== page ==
Farhad Manjoo:

Autocorrect gets no respect. Every day, you dash off dozens of messages on your mobile phone, and most of the time, you do it wrong--you mistype, misspell, or make some other kind of error that's bound to cause you great embarrassment. In the vast majority of cases, your phone steps in to save the day. Thanks to the genius of autocorrect, you can appear fully literate even when you type "im ar thw store," "thats so fibby," or "yes ill matty you."

But no one ever thanks autocorrect. Instead you focus on the few instances in which your phone, overwhelmed by your errors, makes a mistake of its own. True, some of these are spectacular: The iPhone turns "heard about garys internship at the whitehouse?" to "Heard about farts internship at the whorehouse?" On the Motorola Droid, you might aim for "mmm, I donno about that restaurant" but get, "Mommy, I donno" instead. The Web abounds with such gaffes; David Pogue's readers recently compiled a hilariously comprehensive list. Most errors, though, are relatively prosaic--the most common one I experience on the iPhone is its insistence that hell should be he'll. (That explains my recent preference for the schoolmarmish exclamation "What the heck?")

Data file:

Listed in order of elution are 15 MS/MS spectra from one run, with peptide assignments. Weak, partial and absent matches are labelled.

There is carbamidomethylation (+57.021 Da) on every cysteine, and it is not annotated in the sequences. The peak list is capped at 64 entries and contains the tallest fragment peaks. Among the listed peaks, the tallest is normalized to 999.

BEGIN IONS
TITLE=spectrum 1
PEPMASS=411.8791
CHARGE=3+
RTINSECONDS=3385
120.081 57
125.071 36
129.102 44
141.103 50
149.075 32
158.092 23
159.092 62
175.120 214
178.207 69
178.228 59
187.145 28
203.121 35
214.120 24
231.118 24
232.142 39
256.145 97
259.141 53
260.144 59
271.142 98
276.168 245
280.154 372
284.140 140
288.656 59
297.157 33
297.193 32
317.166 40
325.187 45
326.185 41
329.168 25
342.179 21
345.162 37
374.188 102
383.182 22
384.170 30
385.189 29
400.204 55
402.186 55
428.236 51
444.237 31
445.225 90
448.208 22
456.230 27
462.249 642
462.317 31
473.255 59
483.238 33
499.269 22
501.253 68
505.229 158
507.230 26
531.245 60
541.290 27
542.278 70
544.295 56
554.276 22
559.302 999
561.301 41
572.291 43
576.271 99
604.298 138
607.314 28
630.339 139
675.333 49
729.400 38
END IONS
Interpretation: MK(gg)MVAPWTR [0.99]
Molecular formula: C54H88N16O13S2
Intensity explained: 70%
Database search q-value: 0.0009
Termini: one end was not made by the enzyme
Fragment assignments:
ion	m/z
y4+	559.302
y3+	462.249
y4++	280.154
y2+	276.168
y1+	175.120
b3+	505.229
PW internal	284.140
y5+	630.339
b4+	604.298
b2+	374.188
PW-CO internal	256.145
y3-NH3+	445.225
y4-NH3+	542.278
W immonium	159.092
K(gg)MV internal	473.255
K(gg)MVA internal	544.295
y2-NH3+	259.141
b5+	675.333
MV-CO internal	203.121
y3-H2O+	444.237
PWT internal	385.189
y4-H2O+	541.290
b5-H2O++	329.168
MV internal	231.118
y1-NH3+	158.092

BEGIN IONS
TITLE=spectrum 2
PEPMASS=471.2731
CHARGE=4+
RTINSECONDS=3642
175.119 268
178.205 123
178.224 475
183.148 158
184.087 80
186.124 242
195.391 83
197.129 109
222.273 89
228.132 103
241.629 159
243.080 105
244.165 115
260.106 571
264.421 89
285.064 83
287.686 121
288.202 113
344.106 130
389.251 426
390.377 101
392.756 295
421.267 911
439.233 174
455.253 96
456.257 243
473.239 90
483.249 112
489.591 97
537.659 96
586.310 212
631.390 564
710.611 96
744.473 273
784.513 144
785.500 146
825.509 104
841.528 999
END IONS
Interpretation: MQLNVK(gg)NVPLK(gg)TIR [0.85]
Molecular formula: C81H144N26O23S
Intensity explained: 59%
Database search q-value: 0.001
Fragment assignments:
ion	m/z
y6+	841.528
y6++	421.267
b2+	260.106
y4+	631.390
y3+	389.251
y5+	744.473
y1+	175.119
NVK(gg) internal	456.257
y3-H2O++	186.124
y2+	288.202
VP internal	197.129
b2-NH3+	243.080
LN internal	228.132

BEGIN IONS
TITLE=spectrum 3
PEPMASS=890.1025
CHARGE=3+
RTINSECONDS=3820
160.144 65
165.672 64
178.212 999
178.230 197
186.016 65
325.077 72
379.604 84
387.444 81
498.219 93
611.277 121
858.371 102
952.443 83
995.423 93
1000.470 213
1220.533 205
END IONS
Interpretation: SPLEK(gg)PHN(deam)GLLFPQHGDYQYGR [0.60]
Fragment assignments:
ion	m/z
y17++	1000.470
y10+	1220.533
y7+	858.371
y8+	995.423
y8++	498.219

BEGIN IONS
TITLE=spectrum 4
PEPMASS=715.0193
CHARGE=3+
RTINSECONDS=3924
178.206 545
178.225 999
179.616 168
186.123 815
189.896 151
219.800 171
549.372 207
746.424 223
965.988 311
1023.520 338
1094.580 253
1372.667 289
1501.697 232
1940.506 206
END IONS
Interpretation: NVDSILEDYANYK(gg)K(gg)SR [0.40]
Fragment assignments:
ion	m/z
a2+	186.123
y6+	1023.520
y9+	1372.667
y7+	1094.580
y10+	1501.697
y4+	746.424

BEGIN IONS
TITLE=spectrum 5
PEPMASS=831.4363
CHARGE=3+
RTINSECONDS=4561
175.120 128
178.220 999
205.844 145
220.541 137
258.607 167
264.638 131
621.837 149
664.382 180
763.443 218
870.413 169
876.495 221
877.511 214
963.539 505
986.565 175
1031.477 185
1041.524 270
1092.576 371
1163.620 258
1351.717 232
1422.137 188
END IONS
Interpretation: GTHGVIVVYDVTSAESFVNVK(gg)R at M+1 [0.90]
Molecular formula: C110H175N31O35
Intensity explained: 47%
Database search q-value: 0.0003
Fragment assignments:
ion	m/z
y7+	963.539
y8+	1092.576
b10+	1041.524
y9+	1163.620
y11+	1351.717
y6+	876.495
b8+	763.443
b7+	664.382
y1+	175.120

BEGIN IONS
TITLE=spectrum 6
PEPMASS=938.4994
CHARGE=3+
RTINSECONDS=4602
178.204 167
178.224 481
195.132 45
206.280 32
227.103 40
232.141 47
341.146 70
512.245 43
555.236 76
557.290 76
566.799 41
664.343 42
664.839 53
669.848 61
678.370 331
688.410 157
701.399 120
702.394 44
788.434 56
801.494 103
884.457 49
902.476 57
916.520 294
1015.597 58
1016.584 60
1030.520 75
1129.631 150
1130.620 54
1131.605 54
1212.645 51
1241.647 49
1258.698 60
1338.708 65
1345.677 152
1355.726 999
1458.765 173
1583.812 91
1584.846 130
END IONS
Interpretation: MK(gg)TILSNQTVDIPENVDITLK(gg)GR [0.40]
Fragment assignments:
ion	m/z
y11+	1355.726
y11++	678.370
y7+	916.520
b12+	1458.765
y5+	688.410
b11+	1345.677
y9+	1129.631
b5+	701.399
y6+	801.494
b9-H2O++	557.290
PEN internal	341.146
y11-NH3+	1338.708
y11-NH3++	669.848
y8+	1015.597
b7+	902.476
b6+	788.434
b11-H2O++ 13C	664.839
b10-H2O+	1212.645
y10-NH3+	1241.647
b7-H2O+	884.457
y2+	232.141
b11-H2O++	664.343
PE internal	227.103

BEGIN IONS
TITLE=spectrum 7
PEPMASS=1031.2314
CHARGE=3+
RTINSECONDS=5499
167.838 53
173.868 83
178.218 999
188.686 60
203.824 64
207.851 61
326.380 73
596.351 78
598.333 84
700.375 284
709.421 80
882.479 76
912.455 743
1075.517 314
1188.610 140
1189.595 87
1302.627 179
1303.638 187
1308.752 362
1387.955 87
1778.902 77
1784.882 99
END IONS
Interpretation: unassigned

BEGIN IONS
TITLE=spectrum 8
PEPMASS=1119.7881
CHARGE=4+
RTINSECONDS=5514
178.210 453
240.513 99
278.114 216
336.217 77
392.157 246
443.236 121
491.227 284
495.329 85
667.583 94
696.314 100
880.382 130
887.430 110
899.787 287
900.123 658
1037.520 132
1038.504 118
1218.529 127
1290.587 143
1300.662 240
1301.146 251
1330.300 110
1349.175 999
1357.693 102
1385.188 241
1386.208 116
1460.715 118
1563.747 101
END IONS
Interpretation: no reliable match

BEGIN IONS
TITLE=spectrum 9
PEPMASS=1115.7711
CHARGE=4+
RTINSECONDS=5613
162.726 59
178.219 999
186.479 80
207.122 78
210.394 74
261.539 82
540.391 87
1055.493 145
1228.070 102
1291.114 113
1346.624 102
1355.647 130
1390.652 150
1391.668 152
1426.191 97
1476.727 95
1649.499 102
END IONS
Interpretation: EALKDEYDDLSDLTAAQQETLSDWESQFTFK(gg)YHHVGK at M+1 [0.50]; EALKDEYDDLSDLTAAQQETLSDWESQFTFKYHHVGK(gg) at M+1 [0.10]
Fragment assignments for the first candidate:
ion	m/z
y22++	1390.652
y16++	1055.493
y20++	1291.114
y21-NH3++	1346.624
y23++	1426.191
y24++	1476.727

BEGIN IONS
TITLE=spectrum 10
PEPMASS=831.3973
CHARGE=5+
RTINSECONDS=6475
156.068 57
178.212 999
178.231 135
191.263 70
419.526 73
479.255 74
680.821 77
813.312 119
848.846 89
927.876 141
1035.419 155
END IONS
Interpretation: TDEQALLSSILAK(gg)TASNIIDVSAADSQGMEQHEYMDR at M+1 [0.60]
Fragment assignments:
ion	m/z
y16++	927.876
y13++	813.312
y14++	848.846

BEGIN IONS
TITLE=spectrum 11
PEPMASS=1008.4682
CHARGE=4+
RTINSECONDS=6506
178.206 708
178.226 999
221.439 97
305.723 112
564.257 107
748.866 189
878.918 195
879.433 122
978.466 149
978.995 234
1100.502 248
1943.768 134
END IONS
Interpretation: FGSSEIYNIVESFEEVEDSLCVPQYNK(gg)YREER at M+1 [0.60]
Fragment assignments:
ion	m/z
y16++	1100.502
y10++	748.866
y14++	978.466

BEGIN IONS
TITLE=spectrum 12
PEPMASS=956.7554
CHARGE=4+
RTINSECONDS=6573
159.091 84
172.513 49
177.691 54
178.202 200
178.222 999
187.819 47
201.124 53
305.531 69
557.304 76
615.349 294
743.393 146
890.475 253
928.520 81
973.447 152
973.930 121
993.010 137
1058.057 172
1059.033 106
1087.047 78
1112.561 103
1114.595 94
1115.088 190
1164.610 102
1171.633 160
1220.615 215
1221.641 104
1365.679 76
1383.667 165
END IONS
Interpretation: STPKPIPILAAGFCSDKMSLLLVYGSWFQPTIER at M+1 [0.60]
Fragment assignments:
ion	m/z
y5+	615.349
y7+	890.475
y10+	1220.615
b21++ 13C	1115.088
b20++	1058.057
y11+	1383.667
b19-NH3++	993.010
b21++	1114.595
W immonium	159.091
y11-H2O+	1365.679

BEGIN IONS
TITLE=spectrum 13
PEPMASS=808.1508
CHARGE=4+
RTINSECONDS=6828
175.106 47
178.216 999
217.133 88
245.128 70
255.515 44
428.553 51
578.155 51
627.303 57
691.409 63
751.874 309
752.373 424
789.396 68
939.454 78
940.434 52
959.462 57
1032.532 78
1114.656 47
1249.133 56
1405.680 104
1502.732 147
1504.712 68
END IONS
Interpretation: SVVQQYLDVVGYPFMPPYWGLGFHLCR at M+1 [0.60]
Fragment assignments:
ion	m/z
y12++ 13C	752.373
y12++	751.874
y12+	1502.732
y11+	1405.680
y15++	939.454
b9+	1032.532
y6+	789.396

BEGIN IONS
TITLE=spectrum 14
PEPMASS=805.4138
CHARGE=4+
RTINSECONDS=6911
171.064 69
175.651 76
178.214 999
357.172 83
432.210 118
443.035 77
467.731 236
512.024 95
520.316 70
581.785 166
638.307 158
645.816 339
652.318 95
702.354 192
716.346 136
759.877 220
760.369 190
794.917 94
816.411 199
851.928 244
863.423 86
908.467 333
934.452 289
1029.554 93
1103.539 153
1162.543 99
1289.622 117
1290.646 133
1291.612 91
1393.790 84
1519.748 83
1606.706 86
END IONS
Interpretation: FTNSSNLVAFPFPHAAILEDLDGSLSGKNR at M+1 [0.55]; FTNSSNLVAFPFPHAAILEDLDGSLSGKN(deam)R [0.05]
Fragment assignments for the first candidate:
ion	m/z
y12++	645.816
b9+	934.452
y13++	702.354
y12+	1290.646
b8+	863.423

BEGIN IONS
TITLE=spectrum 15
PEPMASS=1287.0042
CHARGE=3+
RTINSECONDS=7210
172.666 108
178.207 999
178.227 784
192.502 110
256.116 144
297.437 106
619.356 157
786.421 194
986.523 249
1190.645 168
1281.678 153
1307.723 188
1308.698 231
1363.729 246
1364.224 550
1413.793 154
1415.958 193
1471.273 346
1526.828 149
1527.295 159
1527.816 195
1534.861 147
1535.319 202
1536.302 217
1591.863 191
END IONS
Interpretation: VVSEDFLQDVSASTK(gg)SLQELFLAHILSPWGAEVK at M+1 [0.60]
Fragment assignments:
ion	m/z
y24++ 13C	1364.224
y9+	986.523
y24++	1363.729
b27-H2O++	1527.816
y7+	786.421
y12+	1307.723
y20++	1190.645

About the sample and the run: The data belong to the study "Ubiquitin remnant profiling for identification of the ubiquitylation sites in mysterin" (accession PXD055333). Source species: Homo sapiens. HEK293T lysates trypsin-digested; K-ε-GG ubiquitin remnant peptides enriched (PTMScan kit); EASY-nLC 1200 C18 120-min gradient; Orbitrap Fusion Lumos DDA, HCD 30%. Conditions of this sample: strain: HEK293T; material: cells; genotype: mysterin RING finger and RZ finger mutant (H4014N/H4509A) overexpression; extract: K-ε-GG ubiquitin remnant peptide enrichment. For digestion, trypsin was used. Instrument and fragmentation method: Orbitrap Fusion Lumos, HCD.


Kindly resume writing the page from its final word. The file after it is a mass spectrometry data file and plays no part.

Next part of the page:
Perhaps due to the thanklessness of the job, nearly all the mobile phone companies I contacted about autocorrect were reluctant to discuss the software. Apple, Google, Microsoft, Research in Motion, and HTC all either did not respond or declined requests for interviews. Surreptitiousness seems to be the operating philosophy here: "You do your best not to be noticed," says Scott Taylor, the vice president of mobile solutions at Nuance, the one software company that was happy to talk about how your phone turns hapless tapping into something resembling readable English.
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